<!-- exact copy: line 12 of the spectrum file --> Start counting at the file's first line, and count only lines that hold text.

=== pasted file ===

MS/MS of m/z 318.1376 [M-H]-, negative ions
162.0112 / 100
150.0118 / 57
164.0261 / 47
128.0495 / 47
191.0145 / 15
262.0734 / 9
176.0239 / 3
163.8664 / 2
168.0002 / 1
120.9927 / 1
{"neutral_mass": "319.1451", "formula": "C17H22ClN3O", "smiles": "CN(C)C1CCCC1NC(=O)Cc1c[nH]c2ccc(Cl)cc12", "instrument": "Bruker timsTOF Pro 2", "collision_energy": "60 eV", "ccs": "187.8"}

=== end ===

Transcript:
{"neutral_mass": "319.1451", "formula": "C17H22ClN3O", "smiles": "CN(C)C1CCCC1NC(=O)Cc1c[nH]c2ccc(Cl)cc12", "instrument": "Bruker timsTOF Pro 2", "collision_energy": "60 eV", "ccs": "187.8"}